That forced Carney, at the daily press briefing on May 4, to dodge some pointed questions about the CIA director:
QUESTION: So was [Panetta] misinformed, or was he overruled? And what --
MR. CARNEY: The decision -- a final decision had not been made.
QUESTION: So he spoke out of line, out of turn?
MR. CARNEY: The President made a decision. It was -- there are obviously arguments to be made on each side of this, but the final decision was not made until today.
QUESTION: So he was wrong?
MR. CARNEY: The final decision was not made until today.
As reporters worked government sources outside of those entrusted with briefing them, a fuller, more accurate picture of the raid began to emerge – albeit in piecemeal fashion, with reporters within and amongst different news organizations often contradicting one another.
Still, as the raid is now commonly understood to have transpired, the “firefight” that was said to have lasted for “most” of the forty-minute operation (as the senior DOD briefer alleged), or “throughout” it (as the statement that DOD prepared for Jay Carney stated), which was said to have persisted even as the SEALs “were making their way up the staircase in that compound” (as Leon Panetta told PBS), and which was believed to have “killed” bin Laden (as John Brennan claimed), was later revealed to have been, in fact, a volley of gunfire that erupted at the very outset of the raid; ended quickly; and involved only one resident of the compound: Abu Ahmed Al-Kuwaiti, the courier to bin Laden who was the first to confront the Navy SEALs. The Americans shot and killed Al-Kuwaiti, and a woman with him, in a guesthouse they had to traverse before reaching the main house, on whose third floor bin Laden himself awaited. After the shoot-out with Al-Kuwaiti, the U.S. forces were never fired upon again.
It was in the main house that the SEALs encountered Al-Kuwaiti’s brother, whom they shot and killed before he could reach a weapon; bin Laden’s adult son, Khaled, who lunged at them, and was also shot to death; and finally bin Laden himself, in the presence of his wife. She is said to rushed the assault team, at which point she was shot in the leg. Here, bin Laden was said to have exhibited the “resistance” officials had cited, later reported to have been a reach for one of two nearby weapons – an AK-47 assault rifle and a Russian-made 9 millimeter Makarov semi-automatic pistol – that led the Americans to shoot and kill him.
Citing two sources involved in the mission, Fox News has reported that bin Laden behaved in a “confused…scared…cowardly” manner, and that in a desperate bid to fend off the SEALs, he “shoved” his wife at them. This is what may have given rise to the notion that one or more women had been used as “shields” during the raid.
From a somewhat more official source – the vice chairman of the Senate Intelligence committee – came still another version of events. Late Thursday, Sen. Saxby Chambliss (R-Ga.) told reporters, in separate interviews with the Atlanta Journal Constitution and National Journal, that the SEALs had first fired on bin Laden when they saw him poke his head out of his room and observe them down the third-floor hallway. This first round of fire missed bin Laden, Chambliss said, adding that the SEALs fired again – and killed the Al Qaeda leader – once they reached his room and looked inside to see him near the two weapons.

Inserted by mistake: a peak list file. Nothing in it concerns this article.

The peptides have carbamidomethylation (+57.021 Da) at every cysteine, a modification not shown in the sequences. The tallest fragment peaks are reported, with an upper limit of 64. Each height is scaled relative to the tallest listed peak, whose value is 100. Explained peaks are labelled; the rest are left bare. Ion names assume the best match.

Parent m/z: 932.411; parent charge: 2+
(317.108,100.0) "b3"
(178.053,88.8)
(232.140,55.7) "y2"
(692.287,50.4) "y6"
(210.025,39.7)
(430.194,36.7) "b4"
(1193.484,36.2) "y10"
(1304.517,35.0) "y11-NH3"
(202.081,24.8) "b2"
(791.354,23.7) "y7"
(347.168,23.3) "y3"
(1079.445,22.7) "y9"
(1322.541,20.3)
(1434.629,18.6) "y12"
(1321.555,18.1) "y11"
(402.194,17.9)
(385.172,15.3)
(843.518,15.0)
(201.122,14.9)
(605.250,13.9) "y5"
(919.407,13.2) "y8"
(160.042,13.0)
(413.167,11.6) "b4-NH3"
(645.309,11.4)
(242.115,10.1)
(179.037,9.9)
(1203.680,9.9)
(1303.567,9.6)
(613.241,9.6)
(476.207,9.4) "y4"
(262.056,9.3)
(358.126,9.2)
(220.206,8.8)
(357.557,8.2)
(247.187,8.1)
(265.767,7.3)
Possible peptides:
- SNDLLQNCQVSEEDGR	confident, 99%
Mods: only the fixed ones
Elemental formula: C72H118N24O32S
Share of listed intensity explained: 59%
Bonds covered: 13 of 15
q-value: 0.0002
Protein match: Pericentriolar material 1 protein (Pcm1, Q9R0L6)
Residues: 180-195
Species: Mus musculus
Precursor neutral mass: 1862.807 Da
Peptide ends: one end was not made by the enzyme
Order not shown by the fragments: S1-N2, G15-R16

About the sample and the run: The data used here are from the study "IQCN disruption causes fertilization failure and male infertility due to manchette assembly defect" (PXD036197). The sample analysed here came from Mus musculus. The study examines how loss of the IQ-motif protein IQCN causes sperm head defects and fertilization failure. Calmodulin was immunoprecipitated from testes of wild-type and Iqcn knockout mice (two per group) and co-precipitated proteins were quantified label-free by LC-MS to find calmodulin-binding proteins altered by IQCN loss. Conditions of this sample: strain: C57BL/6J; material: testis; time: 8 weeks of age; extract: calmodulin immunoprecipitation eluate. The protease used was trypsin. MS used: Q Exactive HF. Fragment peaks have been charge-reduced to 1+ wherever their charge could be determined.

Chambliss expressed irritation at the shifting “narrative” of the raid offered by the White House, the Pentagon, and CIA. “Every day it seems like somebody is having to straighten out some fact,” he told the AJC. “You’d think that twenty-four hours after the fact, they’d be able to ferret things out a little more.” He told NJ, more sharply: “Twenty-four hours after it happened there should have been more clarification than what I heard coming out of Brennan.”
* * *
On Thursday morning, May 5, as he and President Obama flew aboard Air Force One to Manhattan to commemorate the killing of bin Laden at Ground Zero, Carney again faced the news media. “Can you talk about the latest revision to the Sunday narrative,” asked one reporter, “that in fact it was not a 40-minute firefight, as White House officials had initially said?”
“I don't have any updates on the narrative,” Carney said wearily. He mounted another defense of his efforts to dispense information as quickly as he could, under trying circumstances – a process, he admitted, that had “resulted in the need to clarify some facts.” But Carney allowed as how it “is to our credit that when we discovered that clarification was needed we did put them [sic] out.“ But the White House has not clarified this point on the record, the reporter pressed. Carney, unwilling to be pushed into divulging information again, punted. “As I said yesterday, the Defense Department can take questions you have about further details on the mission or clarifications. We're still in a process of gathering all the facts of that operation.”
One individual who had stood where Carney was, had faced the intense pressure he was receiving from the relentless press corps, and who empathized with him now – without excusing the Obama administration for its flawed handling of the public disclosure of the mission – was Dana Perino, the last White House press secretary under President George W. Bush.
“In a crisis or an unfolding news situation, first reports are almost always wrong,” she explained in an interview with Fox News, where she is a contributor. “And you can understand when you get the tide of the media calls coming in and you want to provide information as quickly as possible. You want to be responsive and you want to frame the argument first. Sometimes though, if then you end up having to redefine that narrative, or correct things that you originally said, you end up sullying your original message. And I think that's what's happened to them.
“I am perplexed how they got so much wrong,” she added. “I don't think it takes away from their achievement. I think that criticism will be relatively short-lived. However, for those people who might be critics of the administration, or have a little bit of distrust for the stories that are coming out of the White House, this will feed that. And it doesn't help build credibility.”
Fox News' Anne Marie Riha and Steve Carlson contributed to this report.